Controls of plant diversity and composition on a desert archipelago
AffiliationUniv Arizona, Desert Lab Tumamoc Hill
Univ Arizona, Univ Arizona Herbarium
MetadataShow full item record
CitationWilder, B. T., Felger, R. S., & Ezcurra, E. (2019). Controls of plant diversity and composition on a desert archipelago. PeerJ, 7, e7286.
RightsCopyright © 2019 Wilder et al. Distributed under Creative Commons CC-BY 4.0.
Collection InformationThis item from the UA Faculty Publications collection is made available by the University of Arizona with support from the University of Arizona Libraries. If you have questions, please contact us at firstname.lastname@example.org.
AbstractAim: With the most robust floristic data set for any arid archipelago, we use statistical modeling to determine the underlying controls of plant diversity and species composition. Location: The study was undertaken in the Midriff Islands of the Gulf of California, Mexico. Methods: Using the area-diversity relationship we estimate the power coefficient z with generalized linear models (GLM). We tested eight predictors (area, human presence, habitat diversity, topography, distance to mainland, island type, precipitation, and seabird dynamics) using a step-wise process on the same GLM procedure. Plant species composition was assessed by conducting a non-standardized principal component analysis on a presence-absence matrix of the 476 (plant species) x 14 (islands). Finally, families were tested for over or under representation with a X-2 analysis subjected to a Bonferroni correction. Results: The classic species-area model explained 85% of the variance in island plant diversity and yielded a slope (z) of 0.303 (+/- 0.01). When the effect of area is removed, four additional factors were shown to account for observed variation; habitat diversity (34%), seabird dynamics (23%), island type (21%), topography (14%). Human presence and distance to mainland were not predictors of species richness. Species composition varies significantly with island area; small islands have a particular flora where certain families are overrepresented, such as Cactaceae, while the flora of larger islands is strongly dependent on the continental source. Main conclusions: The factors that control diversity levels are expressions of geology, landscape heterogeneity, and land-sea connections. Species assemblages in small islands are governed by copious marine nutrients in the form of guano that depress species diversity. Distance to mainland and human presence hold no predictive power on diversity. The results show these islands to be isolated arid ecosystems with functioning ecological networks.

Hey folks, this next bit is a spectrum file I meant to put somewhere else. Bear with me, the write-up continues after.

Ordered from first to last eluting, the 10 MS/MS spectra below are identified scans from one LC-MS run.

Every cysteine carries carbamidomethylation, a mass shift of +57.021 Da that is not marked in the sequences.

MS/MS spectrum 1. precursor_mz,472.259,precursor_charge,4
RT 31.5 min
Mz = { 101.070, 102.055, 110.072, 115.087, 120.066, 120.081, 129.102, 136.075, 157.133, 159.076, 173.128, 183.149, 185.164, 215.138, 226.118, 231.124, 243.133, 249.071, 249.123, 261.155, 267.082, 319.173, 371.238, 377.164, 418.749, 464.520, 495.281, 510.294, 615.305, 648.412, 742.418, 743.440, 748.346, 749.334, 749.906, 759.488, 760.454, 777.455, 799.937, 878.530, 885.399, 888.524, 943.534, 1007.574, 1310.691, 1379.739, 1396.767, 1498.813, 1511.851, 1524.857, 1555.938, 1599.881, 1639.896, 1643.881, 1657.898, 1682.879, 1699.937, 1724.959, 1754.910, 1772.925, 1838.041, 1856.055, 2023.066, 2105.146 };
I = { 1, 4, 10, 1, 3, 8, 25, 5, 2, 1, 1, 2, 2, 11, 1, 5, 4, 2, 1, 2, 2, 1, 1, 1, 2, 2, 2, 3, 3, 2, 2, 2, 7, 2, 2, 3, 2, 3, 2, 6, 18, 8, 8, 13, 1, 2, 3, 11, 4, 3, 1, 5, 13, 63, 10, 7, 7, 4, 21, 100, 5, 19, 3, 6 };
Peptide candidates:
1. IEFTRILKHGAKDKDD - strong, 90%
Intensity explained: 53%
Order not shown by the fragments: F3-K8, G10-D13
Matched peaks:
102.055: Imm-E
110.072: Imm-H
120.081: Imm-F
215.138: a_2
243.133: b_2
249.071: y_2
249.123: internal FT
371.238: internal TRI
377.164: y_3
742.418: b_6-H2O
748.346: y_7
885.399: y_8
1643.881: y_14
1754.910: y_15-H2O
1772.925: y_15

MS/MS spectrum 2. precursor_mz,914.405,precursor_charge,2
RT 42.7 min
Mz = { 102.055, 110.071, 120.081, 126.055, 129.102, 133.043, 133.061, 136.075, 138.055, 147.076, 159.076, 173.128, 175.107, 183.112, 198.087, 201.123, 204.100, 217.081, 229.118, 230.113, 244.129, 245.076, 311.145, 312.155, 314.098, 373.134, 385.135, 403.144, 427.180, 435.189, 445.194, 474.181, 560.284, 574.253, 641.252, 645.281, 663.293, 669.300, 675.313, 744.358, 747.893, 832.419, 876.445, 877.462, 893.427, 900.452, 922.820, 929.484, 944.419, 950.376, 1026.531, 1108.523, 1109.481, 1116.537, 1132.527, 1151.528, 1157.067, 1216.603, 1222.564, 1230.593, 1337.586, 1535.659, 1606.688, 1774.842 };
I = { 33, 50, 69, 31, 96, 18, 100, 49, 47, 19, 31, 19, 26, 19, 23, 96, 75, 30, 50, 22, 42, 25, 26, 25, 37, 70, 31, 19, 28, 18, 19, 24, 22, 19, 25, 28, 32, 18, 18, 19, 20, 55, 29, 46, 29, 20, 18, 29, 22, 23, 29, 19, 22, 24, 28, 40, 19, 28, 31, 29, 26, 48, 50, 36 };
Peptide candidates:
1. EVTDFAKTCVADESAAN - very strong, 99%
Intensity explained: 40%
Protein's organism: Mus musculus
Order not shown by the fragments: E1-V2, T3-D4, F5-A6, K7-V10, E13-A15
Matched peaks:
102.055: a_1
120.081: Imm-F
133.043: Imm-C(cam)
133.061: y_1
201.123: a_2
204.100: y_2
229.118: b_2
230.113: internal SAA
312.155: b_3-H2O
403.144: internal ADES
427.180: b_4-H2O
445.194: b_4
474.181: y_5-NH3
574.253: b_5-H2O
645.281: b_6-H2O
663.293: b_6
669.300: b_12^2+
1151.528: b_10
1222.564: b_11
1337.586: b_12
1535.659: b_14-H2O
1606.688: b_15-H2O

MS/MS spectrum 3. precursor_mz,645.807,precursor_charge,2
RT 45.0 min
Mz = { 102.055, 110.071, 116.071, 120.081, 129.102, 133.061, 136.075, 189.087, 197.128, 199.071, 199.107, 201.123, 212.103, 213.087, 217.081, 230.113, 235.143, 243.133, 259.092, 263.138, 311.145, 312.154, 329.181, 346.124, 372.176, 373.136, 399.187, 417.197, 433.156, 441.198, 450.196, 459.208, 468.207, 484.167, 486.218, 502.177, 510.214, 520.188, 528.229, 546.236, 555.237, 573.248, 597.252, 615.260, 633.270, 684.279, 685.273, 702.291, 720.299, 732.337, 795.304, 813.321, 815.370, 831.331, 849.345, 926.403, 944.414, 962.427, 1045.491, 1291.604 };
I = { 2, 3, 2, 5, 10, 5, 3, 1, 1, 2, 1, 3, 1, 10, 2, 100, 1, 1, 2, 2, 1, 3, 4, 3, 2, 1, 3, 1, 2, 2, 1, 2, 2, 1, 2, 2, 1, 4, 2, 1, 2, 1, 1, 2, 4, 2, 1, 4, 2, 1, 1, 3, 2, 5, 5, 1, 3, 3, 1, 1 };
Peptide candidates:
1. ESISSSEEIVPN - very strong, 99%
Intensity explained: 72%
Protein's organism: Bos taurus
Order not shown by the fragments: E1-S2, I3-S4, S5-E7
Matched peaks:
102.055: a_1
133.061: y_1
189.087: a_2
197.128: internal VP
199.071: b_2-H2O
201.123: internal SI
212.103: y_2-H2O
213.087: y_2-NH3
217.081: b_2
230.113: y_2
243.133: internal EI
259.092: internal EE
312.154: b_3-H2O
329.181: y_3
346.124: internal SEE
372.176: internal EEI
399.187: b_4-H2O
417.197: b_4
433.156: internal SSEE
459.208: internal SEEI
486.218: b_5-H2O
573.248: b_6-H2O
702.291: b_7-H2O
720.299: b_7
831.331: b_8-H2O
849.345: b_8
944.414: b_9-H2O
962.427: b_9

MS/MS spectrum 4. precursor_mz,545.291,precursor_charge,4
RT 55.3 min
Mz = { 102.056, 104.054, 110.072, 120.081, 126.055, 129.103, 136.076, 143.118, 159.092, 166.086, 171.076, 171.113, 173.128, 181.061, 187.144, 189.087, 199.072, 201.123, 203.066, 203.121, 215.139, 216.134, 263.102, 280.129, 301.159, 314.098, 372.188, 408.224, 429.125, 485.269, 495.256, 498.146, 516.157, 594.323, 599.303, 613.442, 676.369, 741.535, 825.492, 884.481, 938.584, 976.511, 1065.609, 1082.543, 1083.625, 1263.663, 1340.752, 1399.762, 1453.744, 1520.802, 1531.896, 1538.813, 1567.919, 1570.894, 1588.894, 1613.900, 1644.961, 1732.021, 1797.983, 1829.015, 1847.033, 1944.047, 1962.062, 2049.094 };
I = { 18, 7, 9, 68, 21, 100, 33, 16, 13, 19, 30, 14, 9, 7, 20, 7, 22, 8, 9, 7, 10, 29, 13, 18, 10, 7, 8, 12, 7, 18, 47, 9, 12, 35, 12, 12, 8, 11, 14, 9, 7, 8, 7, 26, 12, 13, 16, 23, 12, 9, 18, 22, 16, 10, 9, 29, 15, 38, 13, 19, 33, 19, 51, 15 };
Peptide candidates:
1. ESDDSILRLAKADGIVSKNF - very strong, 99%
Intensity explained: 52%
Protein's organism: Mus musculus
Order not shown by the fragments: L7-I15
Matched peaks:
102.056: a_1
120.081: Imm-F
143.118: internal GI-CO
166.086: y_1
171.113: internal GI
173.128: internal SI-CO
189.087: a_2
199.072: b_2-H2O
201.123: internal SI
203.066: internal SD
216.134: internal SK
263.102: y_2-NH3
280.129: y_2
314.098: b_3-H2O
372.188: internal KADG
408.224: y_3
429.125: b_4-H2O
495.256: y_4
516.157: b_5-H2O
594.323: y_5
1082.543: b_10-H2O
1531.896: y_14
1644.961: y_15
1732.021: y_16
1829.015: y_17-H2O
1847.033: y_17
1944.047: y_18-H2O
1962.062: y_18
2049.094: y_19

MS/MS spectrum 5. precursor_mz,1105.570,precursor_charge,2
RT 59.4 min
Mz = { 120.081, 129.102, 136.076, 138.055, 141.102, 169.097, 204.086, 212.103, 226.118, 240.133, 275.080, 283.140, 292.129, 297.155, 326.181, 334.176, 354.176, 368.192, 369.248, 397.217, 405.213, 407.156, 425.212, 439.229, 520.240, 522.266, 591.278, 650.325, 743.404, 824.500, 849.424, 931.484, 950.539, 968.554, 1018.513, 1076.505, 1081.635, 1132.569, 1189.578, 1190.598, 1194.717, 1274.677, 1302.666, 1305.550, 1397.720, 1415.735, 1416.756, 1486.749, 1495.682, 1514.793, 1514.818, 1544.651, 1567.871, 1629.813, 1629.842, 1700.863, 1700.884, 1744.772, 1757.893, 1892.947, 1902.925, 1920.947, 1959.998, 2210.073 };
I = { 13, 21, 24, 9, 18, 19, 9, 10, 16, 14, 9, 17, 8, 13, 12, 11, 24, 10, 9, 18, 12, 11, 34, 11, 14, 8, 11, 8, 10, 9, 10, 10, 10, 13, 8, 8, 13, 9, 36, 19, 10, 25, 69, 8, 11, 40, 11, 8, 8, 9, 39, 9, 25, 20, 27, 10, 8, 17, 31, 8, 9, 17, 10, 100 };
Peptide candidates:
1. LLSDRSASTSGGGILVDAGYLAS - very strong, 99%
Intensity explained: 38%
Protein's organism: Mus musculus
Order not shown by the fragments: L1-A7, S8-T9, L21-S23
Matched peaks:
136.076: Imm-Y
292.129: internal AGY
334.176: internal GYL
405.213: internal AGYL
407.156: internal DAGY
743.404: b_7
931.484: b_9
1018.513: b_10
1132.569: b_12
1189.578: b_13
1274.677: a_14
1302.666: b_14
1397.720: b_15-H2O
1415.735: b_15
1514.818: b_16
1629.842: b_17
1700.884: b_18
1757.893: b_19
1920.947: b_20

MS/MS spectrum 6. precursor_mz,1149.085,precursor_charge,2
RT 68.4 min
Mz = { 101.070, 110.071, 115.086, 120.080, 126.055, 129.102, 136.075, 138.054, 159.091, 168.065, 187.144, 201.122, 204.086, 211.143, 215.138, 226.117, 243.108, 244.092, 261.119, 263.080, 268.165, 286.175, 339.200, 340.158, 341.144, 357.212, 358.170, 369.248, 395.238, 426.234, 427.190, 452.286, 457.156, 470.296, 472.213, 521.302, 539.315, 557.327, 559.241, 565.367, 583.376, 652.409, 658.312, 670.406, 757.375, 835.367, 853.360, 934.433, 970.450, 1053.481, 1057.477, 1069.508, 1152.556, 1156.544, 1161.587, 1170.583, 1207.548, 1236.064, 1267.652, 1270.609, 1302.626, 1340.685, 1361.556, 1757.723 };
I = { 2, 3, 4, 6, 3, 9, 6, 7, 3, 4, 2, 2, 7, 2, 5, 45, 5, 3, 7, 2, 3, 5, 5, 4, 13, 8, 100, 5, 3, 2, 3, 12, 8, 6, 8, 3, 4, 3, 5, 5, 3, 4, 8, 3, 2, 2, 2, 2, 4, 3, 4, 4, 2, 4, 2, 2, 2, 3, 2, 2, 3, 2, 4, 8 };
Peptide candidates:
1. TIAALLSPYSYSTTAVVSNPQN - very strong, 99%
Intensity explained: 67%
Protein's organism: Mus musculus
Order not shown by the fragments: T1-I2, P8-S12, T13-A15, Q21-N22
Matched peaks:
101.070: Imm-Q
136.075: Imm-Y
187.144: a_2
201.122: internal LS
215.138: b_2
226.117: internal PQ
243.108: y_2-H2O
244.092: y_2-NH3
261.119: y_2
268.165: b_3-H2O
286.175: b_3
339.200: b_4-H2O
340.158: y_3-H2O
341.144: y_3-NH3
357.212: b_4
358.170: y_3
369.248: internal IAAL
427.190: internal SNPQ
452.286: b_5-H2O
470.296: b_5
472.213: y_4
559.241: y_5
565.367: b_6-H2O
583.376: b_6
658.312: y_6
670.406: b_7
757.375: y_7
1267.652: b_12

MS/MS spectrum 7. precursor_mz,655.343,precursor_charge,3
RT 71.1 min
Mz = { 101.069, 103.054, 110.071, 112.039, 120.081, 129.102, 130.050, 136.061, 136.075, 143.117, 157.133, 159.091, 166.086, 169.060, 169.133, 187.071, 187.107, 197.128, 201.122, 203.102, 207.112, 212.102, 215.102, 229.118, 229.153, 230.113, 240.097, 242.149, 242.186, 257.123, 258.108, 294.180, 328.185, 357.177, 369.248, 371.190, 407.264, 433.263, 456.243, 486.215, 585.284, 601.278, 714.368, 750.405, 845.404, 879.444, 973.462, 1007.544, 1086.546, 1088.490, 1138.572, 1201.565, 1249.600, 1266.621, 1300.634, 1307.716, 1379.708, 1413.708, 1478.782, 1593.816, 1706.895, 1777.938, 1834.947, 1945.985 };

NoteOpen access journal
VersionFinal published version
SponsorsNational Science Foundation; UC MEXUS